In the last post, we talked a little bit about what servant leadership looks like. Being others-focused is the most fundamental characteristic of servant leaders. Admittedly, this others-focused mentality is a little bit like motherhood and apple pie. I have yet to find anyone that argues that it is not right to be focused on others.
Most people accept that being others-focused is a superb ideal, but I often hear that the mindset does not work in the real world. Perhaps we have tacitly or even actively agreed that "It's a dog-eat-dog world." While servant leadership sounds good in theory, frankly, it is far more natural for us to look out for number one. After all, if we don't, who will?
While servant leadership has been gaining in acceptance and practice for the last three decades, it is still a relatively fringe approach to leading organizations in America. For the most part, leadership in our companies, ministries, cities, non-profits, and families is still based in the hierarchical structures of command and control. This top-down approach has worked for decades, right?
In his book "Good to Great: Why Some Companies Make the Leap...and Others Don't" author Jim Collins and his research team did a deep dive into what made organizations able to leap from being a solidly performing company to an industry leader over a sustained period. Collins and his team used a strict data-based approach, scouring the financial performance of the 1,435 companies that outperformed the general stock market price by at least 25% for at least 15 years. Those are the "Good" companies.
I will save the details here, but in essence, Collins continues to slice the data and narrow the field using not only stock price, but also rate of return to investors, an identifiable transition period, and finally, companies that were not merely the beneficiaries of high performing industries. Over the course of five years of research, Collins and his team identified 11 companies that they believed satisfied their rigorous criteria of moving from a "Good" to a "Great" company.
All of the "Great" companies outperformed the general stock market by a margin of at least 3 to 1 over the course of 15 years. On average, they beat the general stock market by a factor of almost 7 to 1. There is no question that the companies identified as "Great" were high-performing organizations.
So what does this have to do with servant leadership?
All 11 of the Great companies identified by Collins and his team were led by what they defined as "Level 5 Leaders." Collins reveals that he and his team considered using the term Servant Leaders for these impactful individuals. After considerable discussion, they were concerned that the using a term like "servant" might give people the wrong impression that these leaders were passive or weak. These leaders, the team surmised, had an "incurable need to produce results" and using a term like humble or servant may not capture that tenacity.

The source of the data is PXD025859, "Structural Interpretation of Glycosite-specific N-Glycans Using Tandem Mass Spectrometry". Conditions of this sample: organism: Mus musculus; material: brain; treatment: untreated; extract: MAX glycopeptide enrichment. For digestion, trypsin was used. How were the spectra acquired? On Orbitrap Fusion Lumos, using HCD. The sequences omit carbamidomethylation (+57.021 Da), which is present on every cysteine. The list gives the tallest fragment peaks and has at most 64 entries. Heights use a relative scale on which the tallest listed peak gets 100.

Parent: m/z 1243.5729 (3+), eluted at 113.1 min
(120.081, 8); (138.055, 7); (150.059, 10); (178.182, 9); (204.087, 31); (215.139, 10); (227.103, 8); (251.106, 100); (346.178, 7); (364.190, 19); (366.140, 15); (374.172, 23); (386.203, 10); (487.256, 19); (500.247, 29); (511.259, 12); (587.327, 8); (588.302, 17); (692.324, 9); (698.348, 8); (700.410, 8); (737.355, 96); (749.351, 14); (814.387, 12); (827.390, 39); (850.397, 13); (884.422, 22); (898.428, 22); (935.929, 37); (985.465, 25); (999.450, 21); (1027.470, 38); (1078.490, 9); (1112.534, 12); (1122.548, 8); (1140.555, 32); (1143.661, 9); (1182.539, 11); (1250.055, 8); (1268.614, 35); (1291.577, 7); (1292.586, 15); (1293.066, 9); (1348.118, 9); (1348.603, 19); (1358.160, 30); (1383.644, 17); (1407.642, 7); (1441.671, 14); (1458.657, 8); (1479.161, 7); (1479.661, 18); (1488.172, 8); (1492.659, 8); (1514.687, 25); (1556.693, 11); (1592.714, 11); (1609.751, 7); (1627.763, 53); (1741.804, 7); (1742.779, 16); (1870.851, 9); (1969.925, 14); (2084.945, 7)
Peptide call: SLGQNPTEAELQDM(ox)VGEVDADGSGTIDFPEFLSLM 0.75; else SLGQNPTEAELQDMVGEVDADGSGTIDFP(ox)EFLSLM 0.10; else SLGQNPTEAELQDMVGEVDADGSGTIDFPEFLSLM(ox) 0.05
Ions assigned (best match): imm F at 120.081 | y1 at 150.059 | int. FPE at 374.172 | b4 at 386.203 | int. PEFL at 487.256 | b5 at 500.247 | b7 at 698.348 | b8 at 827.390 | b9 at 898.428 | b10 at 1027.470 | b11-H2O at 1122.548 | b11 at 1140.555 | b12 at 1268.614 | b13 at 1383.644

Many leaders possess this incredible focus on results. Results are required of Level 5 leaders, servant leaders, and self-focused leaders alike. How each goes about accomplishing those results is what either sustains or abbreviates the results over time.
While I appreciate Collins' concern that the term "Servant Leader" may prove a stumbling block for some, it is the very fact that it is so contrarian that our firm continues to press on with the term. Note that it was not that most of the "Great" companies had leaders that were humble, self-sacrificing, focused on their successors, modest, and possessed a tremendous blend of professional will and personal humility. Individuals cut from this cloth led all 11 of the Great companies.
So, for those of you that may be interested in the concepts of servant leadership but have yet to make the connection between being an others-focused leader and producing outstanding results - I hope that this helps to allay your fears. You can serve and lead at the same time. Your organization can have a culture that focuses intently on others rather than themselves while delivering outstanding results.
If you are not driven by stock returns or financial results, consider that just four private citizens have ever been granted the tribute of laying in honor at the United States Capitol: Officer Jacob Chestnut, Jr, Detective John Gibson (two Capitol Police officers killed in the line of duty), Rosa Parks, and Billy Graham. Each unquestionably a servant leader.
What these examples show us is that servant leaders are not succeeding in spite of their focus on others, it is because of their others-focused mentality that their organizations consistently and dramatically outperform the competition. We want to encourage you to take your servant leadership journey boldly, not apologetically. Never hesitate to contact us if you'd like a little help along the way.